Worst-case scenario: Much like the Columbus Blue Jackets and St. Louis Blues last season, the Coyotes fail to match their Cinderella season. Bryzgalov comes back to earth, the Coyotes’ offense cannot produce by committee and their defense misses Michalek badly. The Coyotes finish last in the Pacific division and (ugh) leave town with their tails between their legs.

Keeping it real: The Coyotes are a well-coached team with a quirky but talented goalie that should stay with most teams. They made solid, subtle moves all summer long but lack much in the way of scoring punch. Nothing will come easily for the Coyotes, but I think Tippett will help them take third place in the Pacific and a low seed (probably 8th place) in the West to squeak into the playoffs.

Stanley Cup chances: On a scale from 1-5, with one being the worst and five being the best, the Coyotes deserve a 3. Scrappy teams with good goalies and even better coaching can go a long way. They have great leadership, plenty of two-way players and a lot of mojo. Still, as that Red Wings series showed, they struggle against more talented teams and are a long shot to actually win it all.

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    Fight Video: Lappin, Puempel land some good shots in preseason tilt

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    Who says players don’t care about preseason hockey?

    Matt Puempel and Nick Lappin are trying to earn spots on their respective clubs, so they know they may have to do the little things others aren’t willing to do to stick around in the NHL.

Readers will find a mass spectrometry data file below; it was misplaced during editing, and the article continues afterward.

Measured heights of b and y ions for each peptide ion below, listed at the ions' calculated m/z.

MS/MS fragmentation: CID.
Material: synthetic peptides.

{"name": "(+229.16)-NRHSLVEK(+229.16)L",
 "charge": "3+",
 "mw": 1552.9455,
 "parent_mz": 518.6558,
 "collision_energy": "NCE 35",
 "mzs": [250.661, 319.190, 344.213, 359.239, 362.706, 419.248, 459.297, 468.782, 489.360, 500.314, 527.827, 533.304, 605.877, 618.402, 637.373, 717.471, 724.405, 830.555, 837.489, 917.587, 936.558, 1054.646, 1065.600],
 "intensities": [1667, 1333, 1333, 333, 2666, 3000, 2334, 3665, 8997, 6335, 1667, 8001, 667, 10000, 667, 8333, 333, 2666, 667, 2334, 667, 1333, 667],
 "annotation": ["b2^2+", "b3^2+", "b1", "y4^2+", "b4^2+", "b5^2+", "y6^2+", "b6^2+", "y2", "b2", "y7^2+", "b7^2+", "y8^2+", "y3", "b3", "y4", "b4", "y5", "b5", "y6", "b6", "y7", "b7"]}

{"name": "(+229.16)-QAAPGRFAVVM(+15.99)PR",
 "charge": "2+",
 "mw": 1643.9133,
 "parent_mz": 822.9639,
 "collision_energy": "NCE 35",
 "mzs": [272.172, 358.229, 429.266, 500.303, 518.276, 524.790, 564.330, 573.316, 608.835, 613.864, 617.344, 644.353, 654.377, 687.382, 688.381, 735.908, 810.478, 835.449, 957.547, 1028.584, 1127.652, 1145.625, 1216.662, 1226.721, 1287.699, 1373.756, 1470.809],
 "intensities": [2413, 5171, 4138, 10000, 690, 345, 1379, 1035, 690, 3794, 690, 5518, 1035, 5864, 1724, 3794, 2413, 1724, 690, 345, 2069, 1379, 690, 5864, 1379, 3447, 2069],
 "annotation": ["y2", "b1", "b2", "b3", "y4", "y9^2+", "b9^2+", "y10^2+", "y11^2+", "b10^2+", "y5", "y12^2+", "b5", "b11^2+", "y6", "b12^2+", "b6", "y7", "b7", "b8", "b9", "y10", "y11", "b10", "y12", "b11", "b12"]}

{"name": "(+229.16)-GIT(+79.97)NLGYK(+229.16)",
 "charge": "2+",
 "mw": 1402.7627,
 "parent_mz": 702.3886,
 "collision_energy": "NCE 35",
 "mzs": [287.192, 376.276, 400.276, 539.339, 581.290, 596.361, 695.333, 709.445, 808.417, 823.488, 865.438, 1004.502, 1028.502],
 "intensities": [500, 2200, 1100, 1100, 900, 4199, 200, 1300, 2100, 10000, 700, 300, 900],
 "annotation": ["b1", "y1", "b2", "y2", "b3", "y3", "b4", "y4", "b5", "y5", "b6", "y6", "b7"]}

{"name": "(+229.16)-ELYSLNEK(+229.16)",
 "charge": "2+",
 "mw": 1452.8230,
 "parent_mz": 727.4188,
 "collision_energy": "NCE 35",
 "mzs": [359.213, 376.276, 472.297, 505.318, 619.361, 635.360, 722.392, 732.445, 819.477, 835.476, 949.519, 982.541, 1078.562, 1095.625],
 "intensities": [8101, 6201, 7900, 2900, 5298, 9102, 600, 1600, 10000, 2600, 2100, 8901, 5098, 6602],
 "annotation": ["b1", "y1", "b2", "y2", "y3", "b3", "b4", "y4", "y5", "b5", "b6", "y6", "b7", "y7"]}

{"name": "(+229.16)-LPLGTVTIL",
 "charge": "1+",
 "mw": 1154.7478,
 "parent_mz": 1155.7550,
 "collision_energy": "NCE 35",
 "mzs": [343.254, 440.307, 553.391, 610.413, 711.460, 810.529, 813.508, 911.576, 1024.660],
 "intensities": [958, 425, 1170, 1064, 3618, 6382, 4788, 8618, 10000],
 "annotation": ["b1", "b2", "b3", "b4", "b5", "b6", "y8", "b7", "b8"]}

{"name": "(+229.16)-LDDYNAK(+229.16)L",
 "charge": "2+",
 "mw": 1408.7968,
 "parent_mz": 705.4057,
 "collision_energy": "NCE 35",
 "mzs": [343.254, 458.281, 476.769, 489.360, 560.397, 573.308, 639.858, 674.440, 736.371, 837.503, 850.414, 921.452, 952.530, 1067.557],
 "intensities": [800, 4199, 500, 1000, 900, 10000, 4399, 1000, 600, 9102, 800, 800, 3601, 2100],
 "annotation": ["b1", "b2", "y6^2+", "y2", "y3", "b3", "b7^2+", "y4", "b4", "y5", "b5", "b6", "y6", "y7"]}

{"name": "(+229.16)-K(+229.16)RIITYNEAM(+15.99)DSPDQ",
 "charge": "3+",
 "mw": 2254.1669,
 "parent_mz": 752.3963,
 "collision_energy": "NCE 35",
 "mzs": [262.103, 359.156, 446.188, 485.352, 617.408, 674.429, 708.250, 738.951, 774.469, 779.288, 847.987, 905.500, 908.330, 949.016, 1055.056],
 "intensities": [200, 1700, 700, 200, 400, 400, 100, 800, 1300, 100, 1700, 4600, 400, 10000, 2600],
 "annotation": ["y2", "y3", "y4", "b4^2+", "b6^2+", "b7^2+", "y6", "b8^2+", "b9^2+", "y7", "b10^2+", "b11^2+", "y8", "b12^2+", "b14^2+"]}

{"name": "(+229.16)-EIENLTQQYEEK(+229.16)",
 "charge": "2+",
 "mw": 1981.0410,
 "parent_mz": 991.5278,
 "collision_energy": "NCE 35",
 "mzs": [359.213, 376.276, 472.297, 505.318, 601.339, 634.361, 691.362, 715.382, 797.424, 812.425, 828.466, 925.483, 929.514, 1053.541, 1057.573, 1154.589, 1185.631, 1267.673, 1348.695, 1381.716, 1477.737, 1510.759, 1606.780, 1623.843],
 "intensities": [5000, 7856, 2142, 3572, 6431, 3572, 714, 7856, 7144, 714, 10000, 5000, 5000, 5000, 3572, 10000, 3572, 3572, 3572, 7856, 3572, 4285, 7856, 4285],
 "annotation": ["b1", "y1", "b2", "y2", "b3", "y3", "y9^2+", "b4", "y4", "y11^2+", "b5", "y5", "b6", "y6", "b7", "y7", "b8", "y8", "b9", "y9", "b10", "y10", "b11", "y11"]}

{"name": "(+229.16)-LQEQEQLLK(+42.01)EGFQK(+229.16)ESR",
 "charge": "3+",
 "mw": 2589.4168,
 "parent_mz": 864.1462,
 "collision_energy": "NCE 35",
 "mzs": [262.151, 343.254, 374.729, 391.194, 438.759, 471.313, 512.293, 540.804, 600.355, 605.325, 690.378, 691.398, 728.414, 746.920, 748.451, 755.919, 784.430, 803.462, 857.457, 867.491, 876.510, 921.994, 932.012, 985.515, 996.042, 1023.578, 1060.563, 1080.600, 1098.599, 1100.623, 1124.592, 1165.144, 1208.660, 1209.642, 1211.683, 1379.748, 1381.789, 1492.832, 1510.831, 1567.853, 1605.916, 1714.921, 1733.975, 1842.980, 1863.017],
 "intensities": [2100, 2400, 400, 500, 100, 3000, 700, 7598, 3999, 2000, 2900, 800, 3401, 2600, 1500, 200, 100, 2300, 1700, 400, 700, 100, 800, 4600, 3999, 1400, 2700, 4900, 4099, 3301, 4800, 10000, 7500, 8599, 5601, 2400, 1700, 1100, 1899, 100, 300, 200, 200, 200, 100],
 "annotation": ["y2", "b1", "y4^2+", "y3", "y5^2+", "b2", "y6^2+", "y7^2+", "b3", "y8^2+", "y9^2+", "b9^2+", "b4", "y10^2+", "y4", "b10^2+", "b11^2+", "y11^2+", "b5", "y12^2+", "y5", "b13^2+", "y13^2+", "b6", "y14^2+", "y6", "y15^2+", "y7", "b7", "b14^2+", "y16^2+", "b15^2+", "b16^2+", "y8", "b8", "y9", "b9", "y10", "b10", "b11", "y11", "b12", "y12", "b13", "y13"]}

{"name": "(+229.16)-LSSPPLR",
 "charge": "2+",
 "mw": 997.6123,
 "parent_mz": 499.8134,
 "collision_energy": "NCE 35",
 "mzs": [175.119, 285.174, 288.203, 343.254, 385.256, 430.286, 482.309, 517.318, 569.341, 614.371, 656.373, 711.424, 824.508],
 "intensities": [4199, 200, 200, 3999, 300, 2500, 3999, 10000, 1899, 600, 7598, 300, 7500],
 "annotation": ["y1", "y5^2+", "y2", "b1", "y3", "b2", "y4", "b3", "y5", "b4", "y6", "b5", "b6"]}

On Wednesday night, that involved dropping the gloves against each other. These two seemed to be in mid-season form when it came to throwing punches.

    Neither player is considered a tough guy. Lappin had 17 penalty minutes in 43 games with the Devils last season, while Puempel has 28 penalty minutes in 79 career NHL games.

    Here’s the video footage of the scrap:

    By the way, the Rangers won 4-3 in overtime.

    Flames say they were prepared to contribute $275M for new arena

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    The arena situation in Calgary took another twist Thursday, with the Flames revealing that they had been prepared to contribute $275 million to a new arena.

    The Flames released a nine-page report, which included the financial details of their proposed contributions. The organization said funding would also include $225 million from a Community Revitalization Levy, which would be generated from other developments in the immediate area around the arena.

    Last week, it was reported that the Flames were no longer pursuing a new arena in Calgary. The club reiterated as much in their report Thursday.

    “In a “small market” city, even one with an NHL team, a privately funded arena is not economically viable. The City’s proposal is just not workable (or even for that matter, “fair”, based on other arena deals in comparable cities),” the organization stated in the report.

    “As a result, after over two years of discussions, we see absolutely no basis upon which a new arena agreement can be achieved with the City, and we have concluded that there is no point to continue the pursuit of a new arena in Calgary. Many, including us, believe Calgary is a terrific place for NHL hockey and we certainly have great fans. As such, we will strive to operate, as we have for the past 34 years, in the Saddledome for as long as we believe it is feasible.”

    More from The Canadian Press:

    The city proposed a three-way split on the cost of a $555-million arena, with the city and the Flames each paying $185 million and the remaining third raised from a surcharge on tickets sold to events in the new building.